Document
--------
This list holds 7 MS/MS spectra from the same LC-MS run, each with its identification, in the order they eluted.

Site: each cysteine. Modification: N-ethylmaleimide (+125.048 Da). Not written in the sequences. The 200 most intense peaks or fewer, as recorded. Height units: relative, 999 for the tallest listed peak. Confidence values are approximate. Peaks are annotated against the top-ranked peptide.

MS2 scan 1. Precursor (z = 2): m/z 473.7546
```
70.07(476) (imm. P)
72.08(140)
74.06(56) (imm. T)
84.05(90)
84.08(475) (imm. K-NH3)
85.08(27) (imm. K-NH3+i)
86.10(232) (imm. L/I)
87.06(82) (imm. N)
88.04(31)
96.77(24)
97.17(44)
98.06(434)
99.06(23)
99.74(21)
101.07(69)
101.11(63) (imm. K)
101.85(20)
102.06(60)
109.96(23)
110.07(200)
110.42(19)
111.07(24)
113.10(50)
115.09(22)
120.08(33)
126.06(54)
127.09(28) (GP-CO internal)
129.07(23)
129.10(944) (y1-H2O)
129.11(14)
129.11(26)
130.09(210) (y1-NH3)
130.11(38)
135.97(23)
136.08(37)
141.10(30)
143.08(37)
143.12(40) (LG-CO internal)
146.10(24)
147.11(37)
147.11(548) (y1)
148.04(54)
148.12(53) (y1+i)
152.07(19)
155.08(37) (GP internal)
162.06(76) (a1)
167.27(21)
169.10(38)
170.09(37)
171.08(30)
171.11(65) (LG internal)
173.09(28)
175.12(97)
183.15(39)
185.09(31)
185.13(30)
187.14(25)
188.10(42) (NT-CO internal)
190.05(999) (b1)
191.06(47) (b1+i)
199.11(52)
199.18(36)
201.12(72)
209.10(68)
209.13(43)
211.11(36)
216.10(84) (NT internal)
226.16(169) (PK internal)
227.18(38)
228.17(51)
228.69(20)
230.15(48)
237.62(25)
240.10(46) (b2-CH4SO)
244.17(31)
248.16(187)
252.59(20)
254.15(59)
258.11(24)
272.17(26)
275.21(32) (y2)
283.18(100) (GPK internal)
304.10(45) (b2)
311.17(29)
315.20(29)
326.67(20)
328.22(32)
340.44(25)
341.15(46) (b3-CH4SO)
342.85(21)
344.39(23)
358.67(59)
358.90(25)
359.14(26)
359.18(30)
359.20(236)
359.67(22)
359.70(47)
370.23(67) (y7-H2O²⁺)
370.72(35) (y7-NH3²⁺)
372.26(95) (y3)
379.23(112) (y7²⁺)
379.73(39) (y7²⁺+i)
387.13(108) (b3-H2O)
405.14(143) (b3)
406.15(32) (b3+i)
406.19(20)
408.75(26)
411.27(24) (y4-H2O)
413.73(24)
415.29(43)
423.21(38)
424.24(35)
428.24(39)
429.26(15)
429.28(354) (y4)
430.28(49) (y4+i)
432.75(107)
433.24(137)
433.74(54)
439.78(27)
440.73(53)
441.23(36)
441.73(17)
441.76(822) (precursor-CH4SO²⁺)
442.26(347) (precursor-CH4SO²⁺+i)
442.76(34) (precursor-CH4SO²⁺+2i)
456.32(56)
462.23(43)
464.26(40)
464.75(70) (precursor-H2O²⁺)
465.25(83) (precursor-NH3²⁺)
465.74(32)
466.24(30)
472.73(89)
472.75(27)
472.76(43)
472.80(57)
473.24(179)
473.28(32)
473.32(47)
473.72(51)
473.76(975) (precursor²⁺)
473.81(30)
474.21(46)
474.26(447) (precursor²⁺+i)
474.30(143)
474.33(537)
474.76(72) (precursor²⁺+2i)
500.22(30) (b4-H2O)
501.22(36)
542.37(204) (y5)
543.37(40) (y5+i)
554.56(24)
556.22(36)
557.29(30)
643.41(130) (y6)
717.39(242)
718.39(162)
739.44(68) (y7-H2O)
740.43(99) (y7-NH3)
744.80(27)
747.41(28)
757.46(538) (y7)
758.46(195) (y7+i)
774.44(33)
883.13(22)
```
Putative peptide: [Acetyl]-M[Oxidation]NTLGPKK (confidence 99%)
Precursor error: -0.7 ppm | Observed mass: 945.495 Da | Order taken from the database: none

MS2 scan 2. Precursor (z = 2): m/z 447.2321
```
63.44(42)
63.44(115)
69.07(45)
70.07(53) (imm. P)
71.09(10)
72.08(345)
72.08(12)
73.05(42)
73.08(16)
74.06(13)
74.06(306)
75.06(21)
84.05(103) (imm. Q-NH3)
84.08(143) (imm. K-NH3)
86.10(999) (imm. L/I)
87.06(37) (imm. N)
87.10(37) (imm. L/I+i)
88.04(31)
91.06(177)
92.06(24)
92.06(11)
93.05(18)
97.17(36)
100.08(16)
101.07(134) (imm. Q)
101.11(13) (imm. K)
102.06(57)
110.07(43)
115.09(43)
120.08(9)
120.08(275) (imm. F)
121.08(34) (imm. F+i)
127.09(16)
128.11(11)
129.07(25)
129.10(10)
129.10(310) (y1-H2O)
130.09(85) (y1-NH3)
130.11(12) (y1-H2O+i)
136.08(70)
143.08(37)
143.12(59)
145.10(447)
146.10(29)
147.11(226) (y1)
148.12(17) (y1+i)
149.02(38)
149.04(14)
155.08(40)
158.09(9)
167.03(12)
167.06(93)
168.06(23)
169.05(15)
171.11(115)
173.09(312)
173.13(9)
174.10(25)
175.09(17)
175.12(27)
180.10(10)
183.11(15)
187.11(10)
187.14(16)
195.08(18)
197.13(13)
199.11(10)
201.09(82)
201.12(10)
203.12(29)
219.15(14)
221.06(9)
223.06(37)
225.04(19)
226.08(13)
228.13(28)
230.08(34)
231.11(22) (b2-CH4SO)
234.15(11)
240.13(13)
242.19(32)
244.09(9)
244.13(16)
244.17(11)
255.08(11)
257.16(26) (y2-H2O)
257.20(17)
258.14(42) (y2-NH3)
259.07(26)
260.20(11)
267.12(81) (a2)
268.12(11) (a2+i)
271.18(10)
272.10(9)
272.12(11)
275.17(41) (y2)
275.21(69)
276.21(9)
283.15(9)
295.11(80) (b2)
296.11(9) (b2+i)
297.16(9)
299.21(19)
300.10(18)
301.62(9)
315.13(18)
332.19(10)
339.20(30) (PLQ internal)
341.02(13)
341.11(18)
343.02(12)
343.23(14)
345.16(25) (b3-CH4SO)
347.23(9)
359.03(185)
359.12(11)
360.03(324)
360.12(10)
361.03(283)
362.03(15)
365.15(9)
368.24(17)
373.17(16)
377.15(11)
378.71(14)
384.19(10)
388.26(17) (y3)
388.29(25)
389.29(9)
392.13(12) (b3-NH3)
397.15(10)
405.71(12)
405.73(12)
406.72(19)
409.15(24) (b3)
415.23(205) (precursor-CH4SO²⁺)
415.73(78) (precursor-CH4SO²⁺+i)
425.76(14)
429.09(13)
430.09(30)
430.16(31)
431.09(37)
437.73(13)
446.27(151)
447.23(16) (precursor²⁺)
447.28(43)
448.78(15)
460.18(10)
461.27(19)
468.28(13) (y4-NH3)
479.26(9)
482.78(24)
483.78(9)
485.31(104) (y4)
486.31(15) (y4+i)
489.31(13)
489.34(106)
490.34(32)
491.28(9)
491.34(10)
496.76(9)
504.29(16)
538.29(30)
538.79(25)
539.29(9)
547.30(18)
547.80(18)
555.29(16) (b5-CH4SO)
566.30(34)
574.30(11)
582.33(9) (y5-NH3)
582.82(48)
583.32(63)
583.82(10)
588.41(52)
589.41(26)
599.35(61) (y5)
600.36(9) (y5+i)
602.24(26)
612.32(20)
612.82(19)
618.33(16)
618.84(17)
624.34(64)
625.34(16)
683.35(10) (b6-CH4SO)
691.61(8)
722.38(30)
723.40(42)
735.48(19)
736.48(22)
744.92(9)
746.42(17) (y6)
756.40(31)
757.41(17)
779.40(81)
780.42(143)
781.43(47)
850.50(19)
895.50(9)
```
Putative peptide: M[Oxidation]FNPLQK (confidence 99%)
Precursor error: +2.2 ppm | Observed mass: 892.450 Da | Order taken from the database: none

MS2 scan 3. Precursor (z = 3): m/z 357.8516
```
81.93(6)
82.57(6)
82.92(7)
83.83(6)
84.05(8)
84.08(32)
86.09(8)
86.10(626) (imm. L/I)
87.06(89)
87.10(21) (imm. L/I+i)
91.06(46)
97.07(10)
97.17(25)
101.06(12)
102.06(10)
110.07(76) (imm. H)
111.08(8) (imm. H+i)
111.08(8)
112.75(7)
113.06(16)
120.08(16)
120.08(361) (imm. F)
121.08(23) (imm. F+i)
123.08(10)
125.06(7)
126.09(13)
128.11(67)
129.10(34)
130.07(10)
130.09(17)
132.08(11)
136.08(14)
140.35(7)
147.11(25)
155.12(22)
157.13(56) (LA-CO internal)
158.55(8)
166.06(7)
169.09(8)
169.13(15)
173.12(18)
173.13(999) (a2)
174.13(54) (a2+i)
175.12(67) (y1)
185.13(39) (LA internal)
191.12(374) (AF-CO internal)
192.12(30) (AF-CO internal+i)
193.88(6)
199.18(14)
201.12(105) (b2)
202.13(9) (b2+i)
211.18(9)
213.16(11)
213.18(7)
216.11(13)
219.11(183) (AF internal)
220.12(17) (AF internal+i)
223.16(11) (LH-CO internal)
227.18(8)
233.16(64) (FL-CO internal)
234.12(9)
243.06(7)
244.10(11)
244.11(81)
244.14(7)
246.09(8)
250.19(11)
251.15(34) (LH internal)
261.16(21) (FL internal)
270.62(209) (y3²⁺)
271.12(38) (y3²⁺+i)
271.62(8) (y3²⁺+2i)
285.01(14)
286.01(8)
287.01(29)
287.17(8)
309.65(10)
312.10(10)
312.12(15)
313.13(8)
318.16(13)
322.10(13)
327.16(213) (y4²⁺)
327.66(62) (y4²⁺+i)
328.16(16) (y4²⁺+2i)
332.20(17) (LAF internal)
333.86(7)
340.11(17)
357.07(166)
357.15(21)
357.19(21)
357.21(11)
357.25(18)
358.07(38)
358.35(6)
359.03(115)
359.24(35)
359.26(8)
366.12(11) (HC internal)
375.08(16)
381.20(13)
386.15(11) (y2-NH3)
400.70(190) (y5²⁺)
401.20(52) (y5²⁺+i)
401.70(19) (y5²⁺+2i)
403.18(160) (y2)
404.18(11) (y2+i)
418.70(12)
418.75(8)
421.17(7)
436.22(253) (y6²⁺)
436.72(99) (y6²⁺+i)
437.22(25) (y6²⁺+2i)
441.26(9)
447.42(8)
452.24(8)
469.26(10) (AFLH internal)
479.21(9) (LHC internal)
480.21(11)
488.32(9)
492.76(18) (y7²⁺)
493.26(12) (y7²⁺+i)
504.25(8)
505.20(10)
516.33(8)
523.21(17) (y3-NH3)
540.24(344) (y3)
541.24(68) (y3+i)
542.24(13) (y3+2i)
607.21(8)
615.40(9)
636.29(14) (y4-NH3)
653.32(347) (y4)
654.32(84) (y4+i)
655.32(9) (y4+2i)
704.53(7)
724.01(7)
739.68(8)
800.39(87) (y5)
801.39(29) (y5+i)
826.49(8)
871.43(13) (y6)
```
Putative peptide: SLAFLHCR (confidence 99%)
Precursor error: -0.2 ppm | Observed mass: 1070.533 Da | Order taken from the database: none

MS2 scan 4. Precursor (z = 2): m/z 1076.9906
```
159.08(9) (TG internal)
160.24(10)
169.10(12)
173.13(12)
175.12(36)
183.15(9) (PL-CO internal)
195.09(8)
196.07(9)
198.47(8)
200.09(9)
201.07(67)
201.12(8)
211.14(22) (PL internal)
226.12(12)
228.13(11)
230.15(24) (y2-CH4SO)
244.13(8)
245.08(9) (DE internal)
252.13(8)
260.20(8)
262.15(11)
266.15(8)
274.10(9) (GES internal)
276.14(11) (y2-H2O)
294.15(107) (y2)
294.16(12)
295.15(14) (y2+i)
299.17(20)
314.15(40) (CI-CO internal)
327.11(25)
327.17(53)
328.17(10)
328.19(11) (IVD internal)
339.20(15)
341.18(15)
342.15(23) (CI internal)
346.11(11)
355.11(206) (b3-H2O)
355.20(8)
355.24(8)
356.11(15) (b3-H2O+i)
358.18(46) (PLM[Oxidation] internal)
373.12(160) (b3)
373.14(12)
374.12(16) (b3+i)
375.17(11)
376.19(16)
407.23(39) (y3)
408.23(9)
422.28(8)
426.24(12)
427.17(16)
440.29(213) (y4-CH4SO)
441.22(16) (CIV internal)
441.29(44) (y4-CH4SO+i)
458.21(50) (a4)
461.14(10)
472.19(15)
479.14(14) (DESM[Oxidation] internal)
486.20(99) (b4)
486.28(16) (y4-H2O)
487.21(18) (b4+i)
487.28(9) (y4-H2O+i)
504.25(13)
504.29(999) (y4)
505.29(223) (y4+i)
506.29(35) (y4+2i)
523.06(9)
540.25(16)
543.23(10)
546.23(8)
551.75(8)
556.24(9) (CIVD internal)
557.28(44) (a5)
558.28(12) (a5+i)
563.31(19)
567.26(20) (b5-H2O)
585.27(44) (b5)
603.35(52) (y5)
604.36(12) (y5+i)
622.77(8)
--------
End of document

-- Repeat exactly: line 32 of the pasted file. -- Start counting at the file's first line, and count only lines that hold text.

129.07(23)